Currency market situation in Belarus is threatening banking system stability
In December 2015, the outflow of foreign currency and ruble household deposits from the Belarusian banking system persisted due to reduced interest rates. The state lacks funds to compensate for the deposits loss and if situation deteriorates rapidly, it may restrict citizen’s access to their foreign currency savings in banks.
According to the National Bank, in December 2015, the volume of term deposits in national currency by the population reduced by BYR 1.3 trillion or 4.6%, and the volume of term deposits in foreign currency decreased by USD 83.5 million or 1.1%. The population spent its BYR cash on cash and non-cash foreign currency. In December 2015, the population was a net buyer of foreign currency and bought a total of USD 111.7 million. Legal persons bought another USD 183.6 million, which did not help preserving the gold reserves.
As a rule, when devaluation expectations rose, the population withdrew BYR from the banking system and bought foreign currency, which was saved in foreign currency deposits in the banking system. The situation in November and December 2015, however, deviated from this rule. When people bought foreign currency, they did not put it back in the banks and moreover, started withdrawing currency from the banks. The main culprit was a decrease in interest rates on deposits, both in national and foreign currencies. The yield on ruble deposits decreased to 25%, which in terms of crippling devaluation seemed insufficient, and interest rates on foreign currency deposits fell to 4% per annum with a downward trend.
For the National Bank, withdrawal of currency and ruble resources from the banking system was the least favourable case scenario. Banks used currency deposit funds to issue long-term loans and should the need arise, are unlikely to be able to cope with mass-withdrawal of deposits by the population. As of early January 2016, BYR devalued by 7%, which would only increase demand for currency from the population and increase the outflow of ruble deposits (as of January 1st, 2016 they totaled BYR 40 trillion or USD 2 billion). Funds raised from the Finance Ministry bonds with a total worth of USD 450 million would be insufficient.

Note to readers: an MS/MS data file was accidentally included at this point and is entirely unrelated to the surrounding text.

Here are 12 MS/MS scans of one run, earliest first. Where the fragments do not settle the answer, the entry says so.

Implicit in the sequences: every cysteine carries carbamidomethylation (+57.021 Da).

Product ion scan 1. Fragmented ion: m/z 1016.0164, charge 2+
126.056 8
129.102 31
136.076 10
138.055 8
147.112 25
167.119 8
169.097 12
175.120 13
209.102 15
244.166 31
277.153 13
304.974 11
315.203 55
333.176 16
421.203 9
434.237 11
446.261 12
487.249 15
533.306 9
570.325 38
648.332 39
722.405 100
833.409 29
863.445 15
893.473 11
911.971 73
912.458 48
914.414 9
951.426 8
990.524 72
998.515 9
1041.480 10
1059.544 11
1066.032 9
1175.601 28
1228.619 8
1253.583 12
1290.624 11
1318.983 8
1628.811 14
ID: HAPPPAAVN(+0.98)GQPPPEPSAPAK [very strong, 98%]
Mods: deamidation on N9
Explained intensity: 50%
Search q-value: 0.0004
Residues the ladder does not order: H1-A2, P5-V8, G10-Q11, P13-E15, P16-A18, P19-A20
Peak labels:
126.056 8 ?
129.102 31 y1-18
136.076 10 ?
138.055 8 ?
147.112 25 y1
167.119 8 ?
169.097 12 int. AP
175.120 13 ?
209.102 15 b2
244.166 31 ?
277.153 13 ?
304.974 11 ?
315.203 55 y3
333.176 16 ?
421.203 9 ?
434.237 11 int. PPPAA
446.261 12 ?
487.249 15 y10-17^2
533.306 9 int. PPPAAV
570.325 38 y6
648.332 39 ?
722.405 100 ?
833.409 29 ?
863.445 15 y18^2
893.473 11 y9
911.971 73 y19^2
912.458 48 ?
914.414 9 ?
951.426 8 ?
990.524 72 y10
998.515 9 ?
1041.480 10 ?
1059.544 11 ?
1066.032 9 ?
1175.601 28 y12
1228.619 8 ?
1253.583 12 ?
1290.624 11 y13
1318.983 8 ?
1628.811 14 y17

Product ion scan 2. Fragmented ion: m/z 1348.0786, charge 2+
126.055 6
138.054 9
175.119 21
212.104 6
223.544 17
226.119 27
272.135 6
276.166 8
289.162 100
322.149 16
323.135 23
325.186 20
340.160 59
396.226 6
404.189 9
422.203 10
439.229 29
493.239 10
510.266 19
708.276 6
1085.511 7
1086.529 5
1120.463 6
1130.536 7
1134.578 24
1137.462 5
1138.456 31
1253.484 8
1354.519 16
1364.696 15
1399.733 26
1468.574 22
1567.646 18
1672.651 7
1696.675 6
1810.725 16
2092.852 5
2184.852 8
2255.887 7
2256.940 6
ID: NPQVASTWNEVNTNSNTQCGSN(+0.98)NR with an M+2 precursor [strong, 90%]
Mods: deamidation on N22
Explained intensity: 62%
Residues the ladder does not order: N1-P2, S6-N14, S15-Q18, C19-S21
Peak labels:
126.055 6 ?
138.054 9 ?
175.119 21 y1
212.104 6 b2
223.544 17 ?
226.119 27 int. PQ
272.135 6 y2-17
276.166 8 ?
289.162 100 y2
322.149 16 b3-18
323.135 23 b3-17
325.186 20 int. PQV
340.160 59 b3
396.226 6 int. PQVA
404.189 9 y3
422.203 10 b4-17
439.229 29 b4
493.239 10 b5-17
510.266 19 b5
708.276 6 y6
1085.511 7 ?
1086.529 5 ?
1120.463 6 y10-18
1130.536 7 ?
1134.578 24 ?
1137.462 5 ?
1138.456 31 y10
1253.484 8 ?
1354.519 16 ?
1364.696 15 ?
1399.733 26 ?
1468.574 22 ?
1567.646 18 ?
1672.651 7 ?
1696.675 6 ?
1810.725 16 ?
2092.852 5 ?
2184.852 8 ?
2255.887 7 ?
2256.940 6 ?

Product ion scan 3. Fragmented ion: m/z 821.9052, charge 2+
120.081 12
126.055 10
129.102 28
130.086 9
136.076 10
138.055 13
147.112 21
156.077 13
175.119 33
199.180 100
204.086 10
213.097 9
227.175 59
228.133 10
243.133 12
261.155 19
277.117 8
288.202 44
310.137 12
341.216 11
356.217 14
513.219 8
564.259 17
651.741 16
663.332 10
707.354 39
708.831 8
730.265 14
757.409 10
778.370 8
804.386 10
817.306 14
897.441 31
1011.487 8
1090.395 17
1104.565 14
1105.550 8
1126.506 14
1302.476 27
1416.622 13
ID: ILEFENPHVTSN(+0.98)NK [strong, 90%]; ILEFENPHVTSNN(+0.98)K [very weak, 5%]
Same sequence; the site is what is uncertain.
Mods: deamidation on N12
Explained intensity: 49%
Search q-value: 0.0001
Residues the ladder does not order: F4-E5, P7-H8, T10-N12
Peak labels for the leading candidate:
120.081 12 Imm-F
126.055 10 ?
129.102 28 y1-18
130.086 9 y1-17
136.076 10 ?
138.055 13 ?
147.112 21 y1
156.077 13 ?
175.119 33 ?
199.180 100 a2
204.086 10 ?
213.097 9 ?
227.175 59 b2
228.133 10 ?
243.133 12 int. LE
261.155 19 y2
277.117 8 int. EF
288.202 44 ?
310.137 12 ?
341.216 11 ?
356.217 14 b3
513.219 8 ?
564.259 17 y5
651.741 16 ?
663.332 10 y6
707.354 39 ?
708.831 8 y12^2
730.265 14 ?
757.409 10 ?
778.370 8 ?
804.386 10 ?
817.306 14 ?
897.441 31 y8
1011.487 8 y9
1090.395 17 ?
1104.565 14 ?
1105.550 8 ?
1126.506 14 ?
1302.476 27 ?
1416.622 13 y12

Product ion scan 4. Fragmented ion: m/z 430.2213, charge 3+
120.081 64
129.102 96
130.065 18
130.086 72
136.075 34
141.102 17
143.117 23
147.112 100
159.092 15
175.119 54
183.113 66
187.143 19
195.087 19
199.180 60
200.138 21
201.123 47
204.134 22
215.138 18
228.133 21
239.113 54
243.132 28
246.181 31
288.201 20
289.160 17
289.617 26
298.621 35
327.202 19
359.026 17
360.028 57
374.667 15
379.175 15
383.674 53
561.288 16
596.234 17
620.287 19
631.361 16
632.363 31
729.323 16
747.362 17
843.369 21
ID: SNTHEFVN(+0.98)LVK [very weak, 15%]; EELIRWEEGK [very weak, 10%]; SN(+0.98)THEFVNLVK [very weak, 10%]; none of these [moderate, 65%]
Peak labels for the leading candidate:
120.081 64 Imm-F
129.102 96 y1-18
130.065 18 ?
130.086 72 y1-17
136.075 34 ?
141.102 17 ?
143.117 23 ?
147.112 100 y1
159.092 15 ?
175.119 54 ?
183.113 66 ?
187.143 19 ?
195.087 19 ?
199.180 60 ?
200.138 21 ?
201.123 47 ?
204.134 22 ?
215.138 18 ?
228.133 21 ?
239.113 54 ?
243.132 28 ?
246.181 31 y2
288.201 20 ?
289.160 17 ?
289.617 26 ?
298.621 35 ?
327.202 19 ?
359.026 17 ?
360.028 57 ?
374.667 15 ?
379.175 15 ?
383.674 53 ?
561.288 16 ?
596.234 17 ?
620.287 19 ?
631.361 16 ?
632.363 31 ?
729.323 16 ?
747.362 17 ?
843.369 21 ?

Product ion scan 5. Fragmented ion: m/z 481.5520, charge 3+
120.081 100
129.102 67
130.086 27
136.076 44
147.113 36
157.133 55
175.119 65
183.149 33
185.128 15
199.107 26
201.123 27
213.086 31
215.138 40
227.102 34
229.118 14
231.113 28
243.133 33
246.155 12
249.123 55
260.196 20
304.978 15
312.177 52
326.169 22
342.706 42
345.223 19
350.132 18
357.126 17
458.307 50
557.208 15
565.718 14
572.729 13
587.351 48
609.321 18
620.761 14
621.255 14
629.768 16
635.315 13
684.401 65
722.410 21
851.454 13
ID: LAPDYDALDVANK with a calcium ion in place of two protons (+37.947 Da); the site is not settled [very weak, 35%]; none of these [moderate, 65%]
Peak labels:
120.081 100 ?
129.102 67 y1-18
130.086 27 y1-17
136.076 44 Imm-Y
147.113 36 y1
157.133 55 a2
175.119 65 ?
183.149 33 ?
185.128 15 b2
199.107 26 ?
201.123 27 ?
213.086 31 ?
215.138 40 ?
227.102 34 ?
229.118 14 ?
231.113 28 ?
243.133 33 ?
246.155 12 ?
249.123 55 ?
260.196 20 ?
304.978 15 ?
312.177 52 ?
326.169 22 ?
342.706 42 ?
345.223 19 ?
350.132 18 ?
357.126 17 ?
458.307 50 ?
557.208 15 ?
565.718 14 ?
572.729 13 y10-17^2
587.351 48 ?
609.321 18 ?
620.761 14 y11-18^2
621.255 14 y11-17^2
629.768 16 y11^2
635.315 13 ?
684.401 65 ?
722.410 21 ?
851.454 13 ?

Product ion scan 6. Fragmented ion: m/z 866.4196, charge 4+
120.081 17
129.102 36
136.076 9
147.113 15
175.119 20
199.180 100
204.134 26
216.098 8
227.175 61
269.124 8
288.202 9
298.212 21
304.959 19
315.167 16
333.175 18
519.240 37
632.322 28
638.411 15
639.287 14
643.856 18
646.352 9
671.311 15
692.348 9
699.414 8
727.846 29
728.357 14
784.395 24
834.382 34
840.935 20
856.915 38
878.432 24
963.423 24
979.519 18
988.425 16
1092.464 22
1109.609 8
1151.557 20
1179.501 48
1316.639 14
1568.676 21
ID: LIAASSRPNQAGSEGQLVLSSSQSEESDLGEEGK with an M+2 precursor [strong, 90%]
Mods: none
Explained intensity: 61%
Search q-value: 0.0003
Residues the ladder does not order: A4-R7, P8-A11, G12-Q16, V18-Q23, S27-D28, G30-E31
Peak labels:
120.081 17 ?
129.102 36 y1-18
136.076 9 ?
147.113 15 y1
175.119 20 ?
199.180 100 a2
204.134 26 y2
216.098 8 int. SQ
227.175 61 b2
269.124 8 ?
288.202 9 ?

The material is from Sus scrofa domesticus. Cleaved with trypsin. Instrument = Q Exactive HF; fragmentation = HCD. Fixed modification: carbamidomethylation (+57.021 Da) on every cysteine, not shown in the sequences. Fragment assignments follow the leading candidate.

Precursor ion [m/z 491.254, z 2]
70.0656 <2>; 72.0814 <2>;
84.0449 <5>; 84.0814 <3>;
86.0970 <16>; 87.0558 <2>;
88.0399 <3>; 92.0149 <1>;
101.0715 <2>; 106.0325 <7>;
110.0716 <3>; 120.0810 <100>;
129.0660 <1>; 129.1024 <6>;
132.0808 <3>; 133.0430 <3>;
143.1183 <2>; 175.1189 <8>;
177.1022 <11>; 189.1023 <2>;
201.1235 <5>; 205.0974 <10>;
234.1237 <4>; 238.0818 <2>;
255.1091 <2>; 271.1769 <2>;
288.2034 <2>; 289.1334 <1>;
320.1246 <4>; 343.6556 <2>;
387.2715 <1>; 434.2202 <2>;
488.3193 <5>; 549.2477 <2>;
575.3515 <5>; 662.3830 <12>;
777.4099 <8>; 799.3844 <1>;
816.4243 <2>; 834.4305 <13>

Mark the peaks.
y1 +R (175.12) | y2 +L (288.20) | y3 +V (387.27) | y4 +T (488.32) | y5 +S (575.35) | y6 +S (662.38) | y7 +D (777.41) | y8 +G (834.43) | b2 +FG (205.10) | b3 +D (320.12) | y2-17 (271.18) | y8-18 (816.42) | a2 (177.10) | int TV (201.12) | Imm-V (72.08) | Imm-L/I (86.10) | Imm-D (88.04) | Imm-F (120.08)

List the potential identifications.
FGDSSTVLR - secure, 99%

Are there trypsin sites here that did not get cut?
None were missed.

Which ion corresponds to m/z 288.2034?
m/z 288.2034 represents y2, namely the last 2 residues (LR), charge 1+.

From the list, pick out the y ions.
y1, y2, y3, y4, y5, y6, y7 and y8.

Even if the negotiations with the IMF are successful, the first tranche of the loan would arrive by mid-February at the earliest. In the given circumstances, the risk of restrictions on bank deposits will increase, eventually leading to the paralysis of the banking system. That said, the National Bank has almost no resources to prevent such a scenario.
Overall, the premature reformatting of the deposit market by the National Bank has resulted in an outflow of all kinds of household deposits from the banking system. Enhanced devaluation processes in the absence of foreign currency loans may lead to the currency market paralysis and restrictions on access to deposits for the population.
The Belarusian authorities regard the Catholic conference as yet another international event to promote Minsk as a global negotiating platform. Minsk’s proposal to organise a meeting between the Roman-Catholic Church and the Russian Orthodox Church is rather an image-making undertaking than a serious intention. However, the authorities could somewhat extend the opportunities for the Roman-Catholic Church in Belarus due to developing contacts with the Catholic world.
Minsk is attempting to lay out a mosaic from various international religious, political and sportive events to shape a positive image of Belarus for promoting the Helsinki 2.0 idea.
Belarus’ invitation to the head of the Holy See for a meeting with the Patriarch of the Russian Orthodox Church should be regarded as a continuation of her foreign policy efforts in shaping Minsk’s peacekeeping image and enhancing Belarus’ international weight. The Belarusian authorities are aware that their initiative is unlikely to find supporters among the leadership of the Russian Orthodox Church in Moscow. In Russia, isolationist sentiments prevail.
In addition, for domestic audiences, the authorities make up for the lack of tangible economic growth with demonstrations of growth in Minsk’s authority at international level through providing a platform for religious, sportive and other dialogues.